Irenic Thoughts

Irenic. The word means peaceful. This web log (or blog) exists to create an ongoing, and hopefully peaceful, series of comments on the life of King of Peace Episcopal Church. This is not a closed community. You are highly encouraged to comment on any post or to send your own posts.


Send forth yet again your Spirit

John Kavanaugh has written this about Pentecost from his Roman Catholic perspective,
An intense sense of unity and an equally intense mission were not only the first fruits the early church received from the Spirit; they are also gifts we urgently need today.

It is no secret that division within Christianity is still a major scandal to the world. We may not be assaulted by religious military wars, but we still have our battles. One can find non-Christians remarking on the irony that Catholic priests have been perceived as leaving their parishes and people so that they might marry in another Christian church. And this irony is matched by other Christian clerics who are perceived as leaving their communities for Catholicism in hopes of avoiding women priests. Whether the perception be true or not, what a terrible indictment it would be if our relationship to God and church came down to married or women clergy.

If one left one's Christian community for reasons of faithfulness to the gospel, or to separate oneself from a people scandalous in its treatment of the poor, it might make some sense. But to reject either celibacy or women at the altar?

And this is only one of the issues that not only fragment us, but debilitate our mission. The more we ignore our one faith, Lord, and baptism, the less we feel capable to address our world, the less we have anything to say to the world, much less say it boldly.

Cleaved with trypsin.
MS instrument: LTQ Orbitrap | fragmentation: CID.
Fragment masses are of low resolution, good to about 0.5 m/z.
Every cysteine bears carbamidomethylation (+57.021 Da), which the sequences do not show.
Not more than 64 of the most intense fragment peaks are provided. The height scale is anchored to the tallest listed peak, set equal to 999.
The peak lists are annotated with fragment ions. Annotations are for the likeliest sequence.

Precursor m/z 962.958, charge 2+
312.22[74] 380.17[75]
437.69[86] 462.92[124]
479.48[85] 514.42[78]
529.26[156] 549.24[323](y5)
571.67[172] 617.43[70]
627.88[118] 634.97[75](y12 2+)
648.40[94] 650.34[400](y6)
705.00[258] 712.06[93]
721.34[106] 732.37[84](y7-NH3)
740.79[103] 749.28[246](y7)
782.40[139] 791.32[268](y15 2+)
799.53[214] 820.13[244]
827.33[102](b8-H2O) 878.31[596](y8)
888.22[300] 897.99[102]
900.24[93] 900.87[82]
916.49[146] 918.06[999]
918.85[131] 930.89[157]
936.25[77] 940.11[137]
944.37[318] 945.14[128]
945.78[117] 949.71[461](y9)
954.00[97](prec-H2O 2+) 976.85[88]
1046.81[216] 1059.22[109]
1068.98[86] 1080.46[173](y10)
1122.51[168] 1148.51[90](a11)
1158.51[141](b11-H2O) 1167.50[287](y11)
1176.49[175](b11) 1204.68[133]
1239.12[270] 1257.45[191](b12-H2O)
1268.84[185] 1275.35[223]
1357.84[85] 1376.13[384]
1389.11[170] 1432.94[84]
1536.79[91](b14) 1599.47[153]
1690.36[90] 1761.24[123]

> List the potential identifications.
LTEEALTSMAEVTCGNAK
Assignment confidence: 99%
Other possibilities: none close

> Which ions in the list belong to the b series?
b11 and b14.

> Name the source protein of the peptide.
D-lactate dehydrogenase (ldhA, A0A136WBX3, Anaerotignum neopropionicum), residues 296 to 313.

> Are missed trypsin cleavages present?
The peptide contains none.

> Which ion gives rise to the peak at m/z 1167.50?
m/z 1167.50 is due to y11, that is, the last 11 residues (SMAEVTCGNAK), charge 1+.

If we are bereft of a strong sense of unity and purpose, with what do we confront a culture that has enthroned enlightened self-interest? With what do we challenge a world that has reduced men and women to pawns of ideology? With what arms of virtue and belief do we address the heartbreaking slaughter in Rwanda and pogroms conducted by Serbs or Croats?

In our own postmodern way, we are still the pre-Pentecost church, huddled in fear of each other as well as of the world at large. How true it is that we long once again for the "lover of the poor, the light of human hearts, the kind guide and giver of gifts, the gracious visitor who eases our toils, the consoler with cool grace and light in darkness, the warmer of our hearts and healer of our wounds, the gift of joy and absolver of sins."

Send forth yet again your Spirit upon us to renew the face of this troubled earth.
Christian proclamation of the Gospel is a gift of the Holt Spirit. At Pentecost, the disciples who had been locked away out of fear were given the boldness to preach the Good News of Jesus and to do so in a way that everyone present could understand them. From this bold proclamation came the birth of the Christian Church with a new unity that broke down the old dividing walls between slave and free, Jew or Gentile, woman or man. All were equal in God's eyes as God's children and so the old divisions ceased to matter. How do we still create and maintain walls among people that or not of God's design, but of man? In what way is God calling us (is God calling you?) to break down divisions by the power of the Holy Spirit?

The Rev. Frank Logue, Pastor + King of Peace Episcopal Church


  • At 6/03/2006 2:31 PM, Anonymous Debbie said…

    I believe God is calling us out as a people who live lives of holiness. Paul said that if our behavior causes others to stumble, we should knock it off. It is only through the leading and working of the Holy Spirit that the mind of Christ is in us.

    After all, if what we believe doesn't change how we live, we don't really believe. And if our lives don't show the Fruit of the Spirit, then we are living lives contrary to God's best for us and are not living obediently.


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